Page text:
Workshops, organised by The Festival Group, take place several weeks before the festival, and bring young people together to be creative, most often in local schools and youth groups. The workshops are based around the year's theme, building the artwork, decorations and costumes for the Carnival Parade as well as holding dance and performance workshops. Where possible, the artwork is made using scrap materials - either from the scrapstores, members donations, or found items. School competitions are held to produce the year's festival logos, publicity, as well as to create more material to be used throughout Festival Week.
Every year the Festival is organised around a different theme, which is used when producing artwork, costumes, performances and also surrounds many of the events themselves. Within these themes the group also tries to focus on community issues such as recycling, differing cultures, use and access to the media, or science and technology. Previous themes have been:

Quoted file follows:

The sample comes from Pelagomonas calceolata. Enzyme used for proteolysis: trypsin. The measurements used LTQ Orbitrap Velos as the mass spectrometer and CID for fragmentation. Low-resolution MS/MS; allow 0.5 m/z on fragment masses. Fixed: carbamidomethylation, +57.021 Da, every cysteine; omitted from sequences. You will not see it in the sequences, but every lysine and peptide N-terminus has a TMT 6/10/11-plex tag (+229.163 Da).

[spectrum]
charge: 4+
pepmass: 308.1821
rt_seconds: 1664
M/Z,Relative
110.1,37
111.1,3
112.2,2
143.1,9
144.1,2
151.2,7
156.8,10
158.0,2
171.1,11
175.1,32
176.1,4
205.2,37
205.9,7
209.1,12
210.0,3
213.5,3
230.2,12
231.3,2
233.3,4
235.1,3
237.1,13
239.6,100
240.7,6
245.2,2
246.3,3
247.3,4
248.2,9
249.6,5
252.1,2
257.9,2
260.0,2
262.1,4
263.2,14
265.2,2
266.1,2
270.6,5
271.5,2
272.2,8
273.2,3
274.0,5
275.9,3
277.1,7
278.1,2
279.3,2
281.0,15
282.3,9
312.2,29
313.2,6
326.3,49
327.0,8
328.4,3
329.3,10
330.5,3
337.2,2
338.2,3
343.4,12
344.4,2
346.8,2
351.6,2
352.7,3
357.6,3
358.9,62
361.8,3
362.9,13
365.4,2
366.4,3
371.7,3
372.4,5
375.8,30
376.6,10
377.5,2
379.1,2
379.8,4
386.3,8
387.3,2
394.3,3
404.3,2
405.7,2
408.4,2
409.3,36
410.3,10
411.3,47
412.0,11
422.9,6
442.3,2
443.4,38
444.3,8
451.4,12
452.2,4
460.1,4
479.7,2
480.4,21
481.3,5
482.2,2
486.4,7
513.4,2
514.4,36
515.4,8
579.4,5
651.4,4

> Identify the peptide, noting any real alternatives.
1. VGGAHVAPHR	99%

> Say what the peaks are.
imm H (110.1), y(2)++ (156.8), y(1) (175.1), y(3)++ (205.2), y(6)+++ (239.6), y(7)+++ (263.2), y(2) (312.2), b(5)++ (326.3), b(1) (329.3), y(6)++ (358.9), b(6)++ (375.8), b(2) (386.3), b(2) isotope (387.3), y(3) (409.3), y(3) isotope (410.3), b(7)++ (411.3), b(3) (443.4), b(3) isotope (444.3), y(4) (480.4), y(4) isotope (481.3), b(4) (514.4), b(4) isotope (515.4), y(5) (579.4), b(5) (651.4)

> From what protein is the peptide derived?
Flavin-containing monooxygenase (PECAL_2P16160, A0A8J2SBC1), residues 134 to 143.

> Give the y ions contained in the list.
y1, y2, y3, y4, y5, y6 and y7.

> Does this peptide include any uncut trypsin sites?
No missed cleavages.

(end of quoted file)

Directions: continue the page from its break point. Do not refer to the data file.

- 1995 – People and Places (world culture)
- 1996 – Old and New (recycling)
- 1997 – Sneinton-on-Sea (inner-city seaside)
- 1998 – Planet Sneinton (sci-fi & technology)
- 1999 – One upon a time in Sneinton (world folklore)
- 2000 – Sneinton Millennium (one thousand years of people in Sneinton)
- 2001 – Technicolor Sneinton (colour, patterns and psychedelia)
- 2002 – Magic Sneinton (magic, conjuring and mystical stories)
- 2003 – Channel Sneinton (television, video, film and media)
- 2004 – Sneintopoly (board games and play from around the world)
- 2005 – no theme specified
- 2006 – Sustainable Energy Sources (green energy)
- 2007 – Earth, Wind, Fire, Water (green energy)
- 2009 – Sneinton's Got Talent (based on Britain's Got Talent)
The Festival Week begins on a Saturday, and involves seven days of events held in and around the area. They included exhibitions, displays, open days, performance, entertainers, socials, food tastings and multicultural events run and developed by local groups and organisations under the co-ordination of the festival committee. The events are free and open to everyone and endeavour to reflect the diversity of the local community and represent cultures, age and gender.